Wonders of the Ozarks Learning Facility (WOLF) is a year-long educational opportunity for a select group of Springfield fifth-graders. The experience allows students to explore a curriculum of science through the context of nature and conservation. They attend class in a special facility at the Bass Pro Shops Wonders of Wildlife Museum and wherever their next outdoor learning experience takes them. A lot of their actual education comes from hands-on experiences in the field. The 46 annual participants are selected from a pool of applicants through a lottery.
I was recently able to participate in a field day hunting experience for the students at the Andy Dalton Shooting Range and Outdoor Education Center just north of Springfield. As I stomped though a field with Jason Anderson, the Executive Director of Elementary Learning for Springfield Schools, and Warren Rose, the Missouri Department of Conservation Southwest Regional Outreach and Education Regional Supervisor,
Watching fifth-graders develop a passion for conservation before my eyes, I couldn’t help but wish my children would have the same opportunity to participate in such an outstanding educational program.
Currently, Springfield is the only school system in Missouri with a program as extensive of a nature based learning program as WOLF. There are two WOLF teachers, Sue Doyle and Courtney Reece, who instruct students in the same core curriculum as other Springfield 5th graders. The difference for WOLF School participants is that all subjects are taught in the context of nature and conservation education.
“These students are immersed in conservation science from the first day they arrive to the last day they leave, so protecting natural resources in their own back yard becomes more than just something they learned about in school. It becomes a lifestyle. Many parents have commented that this experience ultimately set their child on a different path. Because it’s early in their education, I believe this experience will dramatically and positively affect their lives in ways we’re not even aware of,” Doyle said.
The program has incredible support from the Springfield community and the leadership of the school system. Bass Pro Shops has lent a big hand in the school, with the company’s founder, Johnny Morris, going above and beyond for conservation, as he so often does.
“WOLF has impacted the greater community in two specific ways. First, it has forged partnerships with organizations such as Bass Pro Shop’s Wonders of Wildlife and the Missouri Department of Conservation to provide an opportunity to use nature as a natural classroom setting. Second, it has provided a platform to develop other choice/magnet programs within our system- including Academy of Exploration, which has a STEM focus (Science, Technology, Engineering & Math), and our Health Sciences Academy, which focuses on health & wellness. These types of programs allow students to gain experiences earlier in the formalized school year to help them develop their interests and passions,” Anderson said.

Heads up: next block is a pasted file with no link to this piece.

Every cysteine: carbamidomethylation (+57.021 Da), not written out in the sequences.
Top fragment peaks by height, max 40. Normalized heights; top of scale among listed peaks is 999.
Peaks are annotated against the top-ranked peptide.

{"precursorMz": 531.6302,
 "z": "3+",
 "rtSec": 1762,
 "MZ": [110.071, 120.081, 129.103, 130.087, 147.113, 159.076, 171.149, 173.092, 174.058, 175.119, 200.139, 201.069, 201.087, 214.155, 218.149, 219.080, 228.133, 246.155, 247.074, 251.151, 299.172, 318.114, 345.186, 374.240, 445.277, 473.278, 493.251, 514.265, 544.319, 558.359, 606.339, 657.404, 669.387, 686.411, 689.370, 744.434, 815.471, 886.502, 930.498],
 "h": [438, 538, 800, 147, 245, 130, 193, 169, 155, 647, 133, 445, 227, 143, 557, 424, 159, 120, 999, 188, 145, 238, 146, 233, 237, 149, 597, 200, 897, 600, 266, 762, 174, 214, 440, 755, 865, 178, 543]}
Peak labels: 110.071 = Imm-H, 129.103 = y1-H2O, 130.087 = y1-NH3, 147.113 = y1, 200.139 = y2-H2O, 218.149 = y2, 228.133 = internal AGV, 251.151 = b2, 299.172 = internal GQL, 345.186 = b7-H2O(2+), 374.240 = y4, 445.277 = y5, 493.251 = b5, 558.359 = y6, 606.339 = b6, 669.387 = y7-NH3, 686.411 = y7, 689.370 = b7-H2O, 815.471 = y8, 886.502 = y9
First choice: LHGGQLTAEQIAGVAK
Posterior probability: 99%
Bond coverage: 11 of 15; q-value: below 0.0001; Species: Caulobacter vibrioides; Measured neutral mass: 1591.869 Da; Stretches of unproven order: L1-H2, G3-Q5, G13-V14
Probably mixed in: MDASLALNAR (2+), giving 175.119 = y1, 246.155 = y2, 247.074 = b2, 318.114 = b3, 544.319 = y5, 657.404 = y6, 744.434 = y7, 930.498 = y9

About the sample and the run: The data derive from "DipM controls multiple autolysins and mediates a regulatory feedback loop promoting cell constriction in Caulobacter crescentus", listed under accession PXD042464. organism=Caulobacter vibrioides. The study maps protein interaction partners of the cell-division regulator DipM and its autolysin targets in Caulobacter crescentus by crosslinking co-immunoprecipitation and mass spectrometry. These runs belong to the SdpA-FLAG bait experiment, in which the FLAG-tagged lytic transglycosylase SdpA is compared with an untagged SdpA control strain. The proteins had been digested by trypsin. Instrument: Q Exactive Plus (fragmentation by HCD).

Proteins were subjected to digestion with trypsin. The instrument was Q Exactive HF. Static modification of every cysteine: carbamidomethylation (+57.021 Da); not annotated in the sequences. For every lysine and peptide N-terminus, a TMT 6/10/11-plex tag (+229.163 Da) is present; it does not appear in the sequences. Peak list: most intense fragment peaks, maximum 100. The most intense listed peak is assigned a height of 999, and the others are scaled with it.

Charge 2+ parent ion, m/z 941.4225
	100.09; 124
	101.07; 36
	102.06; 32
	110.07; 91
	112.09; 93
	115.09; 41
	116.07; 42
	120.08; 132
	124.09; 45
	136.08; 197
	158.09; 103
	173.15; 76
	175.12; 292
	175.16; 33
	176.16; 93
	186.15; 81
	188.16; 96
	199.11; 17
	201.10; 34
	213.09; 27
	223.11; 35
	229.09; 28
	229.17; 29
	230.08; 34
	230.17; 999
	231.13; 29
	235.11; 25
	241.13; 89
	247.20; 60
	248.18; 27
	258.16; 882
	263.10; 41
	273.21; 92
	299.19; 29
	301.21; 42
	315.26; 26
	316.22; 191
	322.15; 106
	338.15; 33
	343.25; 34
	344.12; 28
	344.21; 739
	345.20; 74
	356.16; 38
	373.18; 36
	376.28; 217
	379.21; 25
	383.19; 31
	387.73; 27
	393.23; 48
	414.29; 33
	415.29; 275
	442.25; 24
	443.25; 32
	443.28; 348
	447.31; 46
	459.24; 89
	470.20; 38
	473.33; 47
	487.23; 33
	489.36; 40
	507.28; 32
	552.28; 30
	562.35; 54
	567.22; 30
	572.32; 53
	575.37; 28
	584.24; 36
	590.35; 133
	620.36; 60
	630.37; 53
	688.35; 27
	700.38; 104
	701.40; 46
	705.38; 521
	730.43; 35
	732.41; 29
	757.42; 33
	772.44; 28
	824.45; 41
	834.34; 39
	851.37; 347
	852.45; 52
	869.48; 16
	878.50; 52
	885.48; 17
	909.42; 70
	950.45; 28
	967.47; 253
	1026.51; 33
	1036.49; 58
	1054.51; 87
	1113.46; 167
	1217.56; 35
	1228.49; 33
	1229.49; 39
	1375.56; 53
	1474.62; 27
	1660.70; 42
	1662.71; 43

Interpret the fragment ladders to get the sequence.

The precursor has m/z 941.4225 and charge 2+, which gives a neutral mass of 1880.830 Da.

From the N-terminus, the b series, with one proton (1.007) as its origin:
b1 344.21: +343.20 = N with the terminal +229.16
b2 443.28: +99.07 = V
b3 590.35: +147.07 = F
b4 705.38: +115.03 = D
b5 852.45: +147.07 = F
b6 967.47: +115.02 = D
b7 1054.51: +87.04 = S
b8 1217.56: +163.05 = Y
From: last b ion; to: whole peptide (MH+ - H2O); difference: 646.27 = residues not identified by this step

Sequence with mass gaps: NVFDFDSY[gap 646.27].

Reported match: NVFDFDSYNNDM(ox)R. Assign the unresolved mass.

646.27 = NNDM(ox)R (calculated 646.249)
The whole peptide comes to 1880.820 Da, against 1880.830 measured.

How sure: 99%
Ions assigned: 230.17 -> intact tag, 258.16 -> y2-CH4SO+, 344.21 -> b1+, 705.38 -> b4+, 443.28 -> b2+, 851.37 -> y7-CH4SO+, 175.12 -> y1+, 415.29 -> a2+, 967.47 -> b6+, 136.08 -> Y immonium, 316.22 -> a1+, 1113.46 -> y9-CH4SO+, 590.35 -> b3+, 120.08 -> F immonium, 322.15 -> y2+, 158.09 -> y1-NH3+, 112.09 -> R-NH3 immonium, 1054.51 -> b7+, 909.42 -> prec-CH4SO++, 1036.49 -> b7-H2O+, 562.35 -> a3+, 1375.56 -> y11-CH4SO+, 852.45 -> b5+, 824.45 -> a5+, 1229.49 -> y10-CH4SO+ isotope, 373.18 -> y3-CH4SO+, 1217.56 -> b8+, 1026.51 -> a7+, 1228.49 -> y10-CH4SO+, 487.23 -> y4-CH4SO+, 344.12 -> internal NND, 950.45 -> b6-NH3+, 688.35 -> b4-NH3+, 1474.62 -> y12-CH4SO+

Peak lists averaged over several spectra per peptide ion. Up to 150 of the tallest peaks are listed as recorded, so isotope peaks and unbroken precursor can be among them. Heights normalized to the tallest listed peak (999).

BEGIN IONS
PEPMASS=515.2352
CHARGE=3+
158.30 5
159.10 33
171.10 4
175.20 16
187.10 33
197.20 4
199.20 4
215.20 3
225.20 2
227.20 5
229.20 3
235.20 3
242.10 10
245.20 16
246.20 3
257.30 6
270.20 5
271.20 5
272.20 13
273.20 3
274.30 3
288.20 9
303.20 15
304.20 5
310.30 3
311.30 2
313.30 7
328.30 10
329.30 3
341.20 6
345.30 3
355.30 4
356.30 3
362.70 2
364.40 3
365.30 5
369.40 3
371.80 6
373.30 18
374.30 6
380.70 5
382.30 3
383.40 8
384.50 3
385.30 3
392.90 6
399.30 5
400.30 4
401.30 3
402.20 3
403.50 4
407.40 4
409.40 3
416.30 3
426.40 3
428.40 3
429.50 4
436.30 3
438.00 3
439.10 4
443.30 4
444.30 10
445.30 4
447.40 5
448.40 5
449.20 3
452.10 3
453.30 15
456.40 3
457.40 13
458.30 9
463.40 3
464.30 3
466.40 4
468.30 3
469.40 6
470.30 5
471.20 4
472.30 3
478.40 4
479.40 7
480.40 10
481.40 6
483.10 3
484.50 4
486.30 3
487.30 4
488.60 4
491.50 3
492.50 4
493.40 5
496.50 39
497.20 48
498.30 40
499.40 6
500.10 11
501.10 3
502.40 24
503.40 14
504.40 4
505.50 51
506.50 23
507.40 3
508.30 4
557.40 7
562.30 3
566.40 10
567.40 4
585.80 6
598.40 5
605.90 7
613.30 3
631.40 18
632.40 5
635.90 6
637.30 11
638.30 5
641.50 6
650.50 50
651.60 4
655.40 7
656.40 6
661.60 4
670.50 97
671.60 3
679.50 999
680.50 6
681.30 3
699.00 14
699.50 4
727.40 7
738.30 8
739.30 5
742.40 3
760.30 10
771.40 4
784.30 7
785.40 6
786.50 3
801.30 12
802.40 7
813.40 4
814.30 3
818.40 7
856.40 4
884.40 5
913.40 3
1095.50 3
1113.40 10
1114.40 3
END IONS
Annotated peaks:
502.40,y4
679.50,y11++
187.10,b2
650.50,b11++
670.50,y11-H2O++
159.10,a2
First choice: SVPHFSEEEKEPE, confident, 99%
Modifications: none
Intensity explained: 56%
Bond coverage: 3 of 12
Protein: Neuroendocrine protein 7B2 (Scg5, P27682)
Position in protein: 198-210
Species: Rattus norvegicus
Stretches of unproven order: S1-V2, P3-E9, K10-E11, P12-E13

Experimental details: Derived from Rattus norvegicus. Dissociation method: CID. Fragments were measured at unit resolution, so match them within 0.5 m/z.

The school helps set students on a path towards a life of conservation. Perhaps that includes a career in conservation, or maybe it just means these students have an overall better appreciation of nature and the outdoors, and simply serve as better citizens throughout their lives. They’ll also be able to positively impact the decision making of those around them.
“My favorite thing about the program is that it doesn’t just affect students. It brings families together. The students are excited about what they are doing in school and drag their parents out to the places we’ve been to do the things we have done in school. Parents are overjoyed that their almost-teenagers initiate family time because of the program,” Reece said.
Throughout the day, everyone I spoke with; students, parents, volunteers and instructors, repeatedly said how incredible it would be if this natured-based learning experience could be spread to schools statewide or even nationwide.
“As someone who has worked with schools in southwest Missouri for the last 14 years, I know most of them don’t have all of the resources to build a WOLF school, but the great thing I tell school administrators is they don’t have to. The Missouri Department of Conservation offers a wide array of teacher trainings, conservation education curriculum and outdoor skills activities that can provide their students many of the same exposures to nature the WOLF students have. The key is getting the students exposed to nature and getting them multiple touches. The rest will take care of itself,” Rose said.
Imagine being a fifth-grader who spends a year experiencing nature hands on. Learning in an outdoors classroom about science and the importance of protecting our natural resources. For these WOLF students, fields and streams replace the traditional classroom.
“Reading and mathematics is applied to outdoors rather than to a worksheet. It meets a specific niche for students that are drawn to the outdoors and makes conservation education relevant, personal and engaging,” Anderson said.
The WOLF School is a program that needs to be implemented at more schools across Missouri, so we can reconnect youth to nature. For more information about this incredible program, visit http://www.wondersofwildlife.org.
Kylyn Luckfield, a WOLF School participant receives proper shooting instruction from MDC resources assistant, Shawn Gamer.